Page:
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Blues' ventures often went awry Dubious projects hurt customers, regulators say


They call it Division W, but few at Blue Cross and Blue Shiel of Maryland know it exists. In a year and a half, the Blues have spent $12 million on the company president's pet project and have little more than planning documents and reports to show for it.

It is "off track and a muddle," a Blues consultant warns in internal company documents that also characterize Division W -- a project to speed claims processing electronically -- as "too ambitious."

To congressional investigators who questioned the financial stability of Maryland's largest health insurer, Division W is an example of the kind of technology experiment on which Blues management is too willing to spend precious premium dollars. It reflects President Carl J. Sardegna's penchant to explore a brave new world of health care options despite the potential cost to the Blues' 1.4 million customers, they say.

In a lengthy report on the Maryland Blues, the staff of the U.S. Senate Permanent Subcommittee on Investigations scrutinized the 29 Blues subsidiaries. Investigators discovered "a series of management decisions that confused regulators, hid corporate entities and in many cases lost policyholder money," the report says.

Since 1986, the Blues have lost at least $120 million on subsidiaries, which included health maintenance organizations, an arbitrage firm, a collection agency, pharmacies, and the international arm of a claims processing firm.

Along the way, the Blues' internal auditors alerted company officials to a series of questionable business practices at the three ventures aimed at capitalizing on new advances in technology: LifeCard International Inc., Health Line Inc. and Pertek Inc. There were allegations of impropriety and misuse of funds, questionable loans and insider deals. An employee of another subsidiary embezzled $4 million and financed gambling trips to Las Vegas and Atlantic City.

Mr. Sardegna, in recent testimony to the Senate subcommittee, defended the subsidiaries as an extension of the Blues' core business.

He conceded that Blue Cross "probably overestimated the pace and promise of technology" associated with several of the ventures. And while Mr. Sardegna acknowledged the company's multimillion-dollar losses from subsidiaries, he said it "is not unusual for a company our size" to invest $120 million over six years in what he called research and development.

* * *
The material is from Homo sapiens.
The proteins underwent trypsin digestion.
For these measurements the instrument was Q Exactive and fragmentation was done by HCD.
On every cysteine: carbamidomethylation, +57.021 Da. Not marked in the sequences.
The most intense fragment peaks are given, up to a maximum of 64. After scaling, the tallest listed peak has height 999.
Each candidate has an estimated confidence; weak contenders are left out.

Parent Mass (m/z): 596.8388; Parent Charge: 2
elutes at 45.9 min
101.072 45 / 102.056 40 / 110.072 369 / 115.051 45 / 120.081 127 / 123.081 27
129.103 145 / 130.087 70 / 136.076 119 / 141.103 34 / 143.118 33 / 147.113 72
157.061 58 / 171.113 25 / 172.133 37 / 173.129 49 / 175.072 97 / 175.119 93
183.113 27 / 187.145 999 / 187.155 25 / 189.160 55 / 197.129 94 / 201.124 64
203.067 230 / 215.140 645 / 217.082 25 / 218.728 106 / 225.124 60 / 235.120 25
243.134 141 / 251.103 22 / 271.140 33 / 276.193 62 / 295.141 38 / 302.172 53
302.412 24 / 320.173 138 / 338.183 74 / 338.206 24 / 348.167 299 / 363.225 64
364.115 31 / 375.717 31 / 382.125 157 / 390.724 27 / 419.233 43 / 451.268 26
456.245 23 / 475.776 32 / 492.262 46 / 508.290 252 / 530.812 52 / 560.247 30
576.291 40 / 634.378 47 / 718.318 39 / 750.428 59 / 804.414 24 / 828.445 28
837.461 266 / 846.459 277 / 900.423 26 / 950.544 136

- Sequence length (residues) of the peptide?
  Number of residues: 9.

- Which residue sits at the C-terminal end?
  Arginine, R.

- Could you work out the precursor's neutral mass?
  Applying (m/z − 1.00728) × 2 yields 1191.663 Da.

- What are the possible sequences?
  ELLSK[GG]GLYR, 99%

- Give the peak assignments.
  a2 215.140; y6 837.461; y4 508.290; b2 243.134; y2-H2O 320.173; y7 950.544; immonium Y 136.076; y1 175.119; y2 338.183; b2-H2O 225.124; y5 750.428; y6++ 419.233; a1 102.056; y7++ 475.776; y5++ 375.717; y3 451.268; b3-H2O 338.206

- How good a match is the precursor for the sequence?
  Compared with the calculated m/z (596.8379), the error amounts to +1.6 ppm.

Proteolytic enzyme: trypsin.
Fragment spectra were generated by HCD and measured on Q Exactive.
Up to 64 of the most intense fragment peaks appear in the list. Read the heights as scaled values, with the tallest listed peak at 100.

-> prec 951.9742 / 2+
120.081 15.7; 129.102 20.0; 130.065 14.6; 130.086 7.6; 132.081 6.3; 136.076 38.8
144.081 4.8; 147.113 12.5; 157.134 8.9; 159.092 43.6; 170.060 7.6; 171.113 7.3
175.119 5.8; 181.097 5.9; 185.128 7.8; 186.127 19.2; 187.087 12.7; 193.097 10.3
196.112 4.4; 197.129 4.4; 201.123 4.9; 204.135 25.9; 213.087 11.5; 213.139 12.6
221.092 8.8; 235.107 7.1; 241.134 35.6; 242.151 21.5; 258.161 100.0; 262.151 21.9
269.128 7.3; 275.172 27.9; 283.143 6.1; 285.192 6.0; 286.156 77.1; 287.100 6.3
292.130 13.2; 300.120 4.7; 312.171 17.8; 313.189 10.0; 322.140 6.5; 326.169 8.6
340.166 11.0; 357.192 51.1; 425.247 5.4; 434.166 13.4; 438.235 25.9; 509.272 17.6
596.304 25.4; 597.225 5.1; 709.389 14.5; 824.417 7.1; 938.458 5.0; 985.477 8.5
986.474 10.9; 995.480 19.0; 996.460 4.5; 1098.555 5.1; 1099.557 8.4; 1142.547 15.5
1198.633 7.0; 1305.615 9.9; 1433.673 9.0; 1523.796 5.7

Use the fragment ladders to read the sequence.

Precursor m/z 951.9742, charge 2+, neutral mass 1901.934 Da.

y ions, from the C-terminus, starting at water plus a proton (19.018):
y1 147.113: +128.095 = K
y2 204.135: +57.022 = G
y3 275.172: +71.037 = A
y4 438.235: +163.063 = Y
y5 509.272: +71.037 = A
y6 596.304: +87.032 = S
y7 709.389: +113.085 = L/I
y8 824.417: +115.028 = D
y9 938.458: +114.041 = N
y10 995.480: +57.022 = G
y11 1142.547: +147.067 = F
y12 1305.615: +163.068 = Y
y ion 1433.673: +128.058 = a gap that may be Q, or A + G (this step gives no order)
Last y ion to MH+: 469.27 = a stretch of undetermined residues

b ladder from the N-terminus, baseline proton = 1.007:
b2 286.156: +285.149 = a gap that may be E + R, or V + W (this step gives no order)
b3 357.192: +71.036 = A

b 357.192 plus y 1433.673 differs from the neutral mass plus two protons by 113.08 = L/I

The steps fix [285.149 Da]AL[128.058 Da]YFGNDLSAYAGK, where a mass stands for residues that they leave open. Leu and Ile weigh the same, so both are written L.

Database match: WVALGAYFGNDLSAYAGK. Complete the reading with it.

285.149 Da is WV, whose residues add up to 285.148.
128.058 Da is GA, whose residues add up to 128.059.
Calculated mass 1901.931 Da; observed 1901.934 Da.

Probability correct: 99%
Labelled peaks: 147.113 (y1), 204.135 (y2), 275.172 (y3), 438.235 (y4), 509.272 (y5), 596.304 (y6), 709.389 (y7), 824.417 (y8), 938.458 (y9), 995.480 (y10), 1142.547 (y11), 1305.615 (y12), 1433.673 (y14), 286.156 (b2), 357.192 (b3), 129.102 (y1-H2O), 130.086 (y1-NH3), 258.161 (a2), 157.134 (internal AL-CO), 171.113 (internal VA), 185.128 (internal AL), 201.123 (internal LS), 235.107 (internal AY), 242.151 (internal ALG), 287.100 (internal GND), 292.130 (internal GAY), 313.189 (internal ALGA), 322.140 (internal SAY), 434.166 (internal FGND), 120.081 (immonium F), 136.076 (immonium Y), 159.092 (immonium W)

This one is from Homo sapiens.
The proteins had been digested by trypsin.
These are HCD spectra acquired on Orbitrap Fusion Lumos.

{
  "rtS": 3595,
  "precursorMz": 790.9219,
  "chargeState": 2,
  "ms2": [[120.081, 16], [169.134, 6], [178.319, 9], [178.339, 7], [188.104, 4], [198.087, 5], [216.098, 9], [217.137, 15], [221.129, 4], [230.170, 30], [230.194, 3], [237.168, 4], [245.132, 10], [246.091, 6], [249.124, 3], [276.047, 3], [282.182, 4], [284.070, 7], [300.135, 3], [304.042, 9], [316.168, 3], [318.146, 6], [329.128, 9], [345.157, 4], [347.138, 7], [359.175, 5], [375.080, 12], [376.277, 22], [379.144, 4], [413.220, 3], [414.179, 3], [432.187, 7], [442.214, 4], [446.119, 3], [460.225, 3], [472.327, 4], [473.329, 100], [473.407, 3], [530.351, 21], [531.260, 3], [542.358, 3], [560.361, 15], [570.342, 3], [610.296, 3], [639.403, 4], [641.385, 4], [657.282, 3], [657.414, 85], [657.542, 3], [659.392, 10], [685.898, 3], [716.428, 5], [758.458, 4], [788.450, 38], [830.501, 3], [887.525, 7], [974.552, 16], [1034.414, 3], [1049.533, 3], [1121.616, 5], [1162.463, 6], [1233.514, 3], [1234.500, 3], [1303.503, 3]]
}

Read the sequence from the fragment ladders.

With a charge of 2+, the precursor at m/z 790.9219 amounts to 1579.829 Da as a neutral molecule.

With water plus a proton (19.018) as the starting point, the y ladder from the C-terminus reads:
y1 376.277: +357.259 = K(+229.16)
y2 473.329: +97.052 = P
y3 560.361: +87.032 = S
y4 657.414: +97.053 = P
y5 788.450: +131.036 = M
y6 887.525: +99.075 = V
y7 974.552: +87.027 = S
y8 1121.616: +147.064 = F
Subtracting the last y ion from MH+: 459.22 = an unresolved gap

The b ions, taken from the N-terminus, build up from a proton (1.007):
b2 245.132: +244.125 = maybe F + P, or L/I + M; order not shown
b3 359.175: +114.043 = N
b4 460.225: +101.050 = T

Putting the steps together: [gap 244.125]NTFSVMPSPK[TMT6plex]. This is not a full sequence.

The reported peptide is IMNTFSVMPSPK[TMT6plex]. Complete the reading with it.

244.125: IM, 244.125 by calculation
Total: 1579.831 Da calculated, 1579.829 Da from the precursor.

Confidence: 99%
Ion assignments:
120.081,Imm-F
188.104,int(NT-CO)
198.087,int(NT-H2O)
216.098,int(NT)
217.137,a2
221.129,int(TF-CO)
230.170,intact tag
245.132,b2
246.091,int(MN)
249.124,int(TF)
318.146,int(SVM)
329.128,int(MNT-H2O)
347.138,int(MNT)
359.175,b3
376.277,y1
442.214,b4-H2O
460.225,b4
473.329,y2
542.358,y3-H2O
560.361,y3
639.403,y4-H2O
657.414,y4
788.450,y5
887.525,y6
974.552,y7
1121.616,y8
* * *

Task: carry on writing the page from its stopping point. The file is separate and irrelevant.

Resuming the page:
The Blues say subsidiary officials who "abused" the company's trust were dealt with. Commenting on an $80 million loss from HMOs, Mr. Sardegna says the corporate parent "lost" because it was keeping HMO rates low.

And when subsidiaries faltered, Mr. Sardegna says, they were shut down or given new directions. "Today, the subsidiaries of BCBSM are profitable, have significant value and are helping to offset the rising costs of health care," the company said in a response to the Senate report.

Senate staffers, after a two-month review of company finances and management practices, reached a different conclusion: "After sinking millions upon millions into them, none of the subsidiaries have yet become the rising star executives had hoped for."

Rapid growth

In 1985, the organizational chart at Blue Cross and Blue Shield was relatively simple. The Blues had five subsidiaries, with for-profit business concentrated in two HMOs and a health plan administrator. The company ended the year with a $23.6 million surplus.

The arrival of Carl J. Sardegna in late 1985 preceded by several months the Blues' entry into the worst economic cycle in recent company history, a downturn that spanned at least three years. He sought to create new businesses to generate profits and to compete in a rapidly changing marketplace. At least 16 subsidiaries were formed in the ensuing six years.

As the Blues tried to lower costs by limiting health care options, the company reorganized its HMOs, expanded their services and acquired a third HMO. Meanwhile, the company sought to cash in on new technology and created subsidiaries to find new ways to process claims, serve providers and offer health care products.

But Senate staffers found "no clear long-term strategy" as the subsidiaries began to multiply. Subsidiaries formed their own subsidiaries, which had their own companies.

Some subsidiaries were created and never activated, such as Employers Compliance Services Inc. and Blue Employee Benefit Service Inc. The latter company was formed, the Senate report says, because a Blues executive "simply didn't like the name" of the former. The Blues invested $200,000 in the firms, even though neither became operational, according to Senate staff.